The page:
Gekko becomes rich in the 1970s through the buying and speculation of real estate, and soon turns his attention to corporate raiding. It turns out, however, that much of his wealth comes from a heavy reliance on insider trading. His tactics finally catch up with him in 1985 when his latest protégé, Bud Fox, is arrested for his role in their illegal trades and agrees to turn state's evidence against Gekko in return for a lighter sentence. On the strength of Fox's testimony, Gekko is convicted of multiple securities violations. He is sent to prison in 1990 for his crimes and is released in 2001, finding himself the only released ex-convict without anyone greeting him. He later reconciled with his daughter and son-in-law.

Following his release from prison in 2001, Gekko became an author and lecturer, and was one of the few voices to predict a bursting credit bubble. As that financial crisis unfolded, Gekko sank his estranged daughter's trust fund into a new London-based hedge fund, and his personal net worth surged skyward. Now reportedly focused on shorting municipal bonds, eyeing companies that mine rare-earth elements.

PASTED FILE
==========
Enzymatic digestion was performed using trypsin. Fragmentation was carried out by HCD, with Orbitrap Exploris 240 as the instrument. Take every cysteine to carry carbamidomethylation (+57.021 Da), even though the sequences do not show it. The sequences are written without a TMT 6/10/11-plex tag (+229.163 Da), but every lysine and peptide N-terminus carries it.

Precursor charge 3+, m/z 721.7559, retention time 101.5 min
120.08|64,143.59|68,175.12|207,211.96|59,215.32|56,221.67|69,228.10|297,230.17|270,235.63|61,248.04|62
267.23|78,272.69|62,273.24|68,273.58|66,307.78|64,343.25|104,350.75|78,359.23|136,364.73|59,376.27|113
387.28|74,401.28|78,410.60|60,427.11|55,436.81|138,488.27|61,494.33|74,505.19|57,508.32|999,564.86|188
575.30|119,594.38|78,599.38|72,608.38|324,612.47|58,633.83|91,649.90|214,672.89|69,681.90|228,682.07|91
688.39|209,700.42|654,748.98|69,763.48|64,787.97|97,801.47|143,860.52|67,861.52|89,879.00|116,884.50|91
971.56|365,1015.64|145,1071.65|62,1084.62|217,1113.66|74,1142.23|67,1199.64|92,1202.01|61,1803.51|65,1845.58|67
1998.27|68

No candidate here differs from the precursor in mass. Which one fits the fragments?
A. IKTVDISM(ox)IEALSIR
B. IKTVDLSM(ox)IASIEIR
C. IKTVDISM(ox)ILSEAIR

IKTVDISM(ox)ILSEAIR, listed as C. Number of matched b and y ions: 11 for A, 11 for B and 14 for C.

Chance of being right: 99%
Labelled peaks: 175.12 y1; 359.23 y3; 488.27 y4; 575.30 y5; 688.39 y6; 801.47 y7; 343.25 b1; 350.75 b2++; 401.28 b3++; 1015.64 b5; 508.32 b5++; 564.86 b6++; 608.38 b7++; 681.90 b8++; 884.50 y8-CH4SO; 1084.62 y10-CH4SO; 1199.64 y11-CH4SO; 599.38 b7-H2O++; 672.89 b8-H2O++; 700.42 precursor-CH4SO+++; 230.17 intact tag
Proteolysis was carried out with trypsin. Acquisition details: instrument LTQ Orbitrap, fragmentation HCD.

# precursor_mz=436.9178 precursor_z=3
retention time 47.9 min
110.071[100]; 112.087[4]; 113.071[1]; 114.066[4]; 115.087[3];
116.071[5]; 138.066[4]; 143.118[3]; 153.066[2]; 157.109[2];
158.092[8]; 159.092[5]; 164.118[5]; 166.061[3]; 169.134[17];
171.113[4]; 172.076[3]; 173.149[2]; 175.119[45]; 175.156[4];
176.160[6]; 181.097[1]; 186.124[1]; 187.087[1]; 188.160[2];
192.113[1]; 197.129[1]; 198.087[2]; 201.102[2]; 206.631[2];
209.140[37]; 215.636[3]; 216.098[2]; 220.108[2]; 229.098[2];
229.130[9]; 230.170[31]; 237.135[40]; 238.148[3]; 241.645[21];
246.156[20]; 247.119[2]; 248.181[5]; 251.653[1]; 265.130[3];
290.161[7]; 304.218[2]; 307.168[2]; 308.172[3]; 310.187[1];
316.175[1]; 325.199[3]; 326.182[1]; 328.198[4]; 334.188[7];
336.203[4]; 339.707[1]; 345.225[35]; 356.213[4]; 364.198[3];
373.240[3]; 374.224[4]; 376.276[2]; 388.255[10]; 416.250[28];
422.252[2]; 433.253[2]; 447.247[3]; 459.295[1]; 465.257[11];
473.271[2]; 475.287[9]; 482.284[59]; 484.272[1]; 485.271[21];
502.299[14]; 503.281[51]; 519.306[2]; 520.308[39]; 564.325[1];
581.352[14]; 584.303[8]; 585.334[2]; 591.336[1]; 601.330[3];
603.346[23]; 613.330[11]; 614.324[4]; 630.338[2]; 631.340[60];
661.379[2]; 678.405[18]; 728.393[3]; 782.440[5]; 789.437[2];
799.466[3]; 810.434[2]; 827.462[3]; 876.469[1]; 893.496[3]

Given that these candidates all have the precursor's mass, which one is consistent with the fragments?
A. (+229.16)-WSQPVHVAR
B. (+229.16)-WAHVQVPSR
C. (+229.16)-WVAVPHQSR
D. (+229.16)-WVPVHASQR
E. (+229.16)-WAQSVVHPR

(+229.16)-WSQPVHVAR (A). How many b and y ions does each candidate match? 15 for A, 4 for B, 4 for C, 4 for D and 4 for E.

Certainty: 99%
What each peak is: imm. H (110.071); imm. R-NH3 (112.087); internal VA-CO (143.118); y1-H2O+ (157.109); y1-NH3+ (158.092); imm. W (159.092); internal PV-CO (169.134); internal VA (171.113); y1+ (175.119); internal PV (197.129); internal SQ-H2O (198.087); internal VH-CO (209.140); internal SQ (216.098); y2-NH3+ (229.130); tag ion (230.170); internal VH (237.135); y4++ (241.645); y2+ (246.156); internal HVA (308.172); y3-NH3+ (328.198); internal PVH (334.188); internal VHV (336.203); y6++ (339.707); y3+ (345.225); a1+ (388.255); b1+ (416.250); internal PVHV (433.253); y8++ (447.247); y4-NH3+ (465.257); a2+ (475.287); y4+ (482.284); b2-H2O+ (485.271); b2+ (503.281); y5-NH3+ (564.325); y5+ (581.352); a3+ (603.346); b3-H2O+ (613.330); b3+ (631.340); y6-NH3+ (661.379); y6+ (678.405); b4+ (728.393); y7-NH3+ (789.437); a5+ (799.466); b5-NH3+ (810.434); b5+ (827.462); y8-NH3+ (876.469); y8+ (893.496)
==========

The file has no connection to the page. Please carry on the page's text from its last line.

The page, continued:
Cultural symbol[edit]

Gekko has become a symbol in popular culture for unrestrained greed (with the signature line, "Greed, for lack of a better word, is good"), often in fields outside corporate finance.

On September 25, 2008, Michael Douglas, acting as a UN ambassador for peace, was at the 2008 session of the United Nations General Assembly. Reporters sought to ask him off topic questions about Gordon Gekko; "Douglas was asked whether he bore some responsibility for the behavior of the greed merchants who had brought the world to its knees thanks to his (aka Gekko's) encouragement." Trying to return to topic Douglas tried to "suggest that the same level of passion Wall Street investors showed should also apply to getting rid of nuclear weapons."[8]

The actor was also asked to compare nuclear Armageddon with the "financial Armageddon on Wall Street". After one reporter inquired, "Are you saying, Gordon, that greed is not good?" Douglas stated, "I'm not saying that. And my name is not Gordon. It's a character I played 20 years ago."[8][9]

On October 8, 2008, the character was referenced in a speech by the Australian Prime Minister Kevin Rudd in his speech "The Children of Gordon Gekko" concerning the Financial crisis of 2007-2010. Rudd stated “It is perhaps time now to admit that we did not learn the full lessons of the greed-is-good ideology. And today we are still cleaning up the mess of the 21st-century children of Gordon Gekko.”[10]

On July 28, 2009, Cardinal Tarcisio Bertone cited Gekko's Greed is good slogan in a speech to the Italian senate, saying that the free market had been replaced by a greed market, and also blamed such a mentality for the 2007-2008 financial crisis.[11]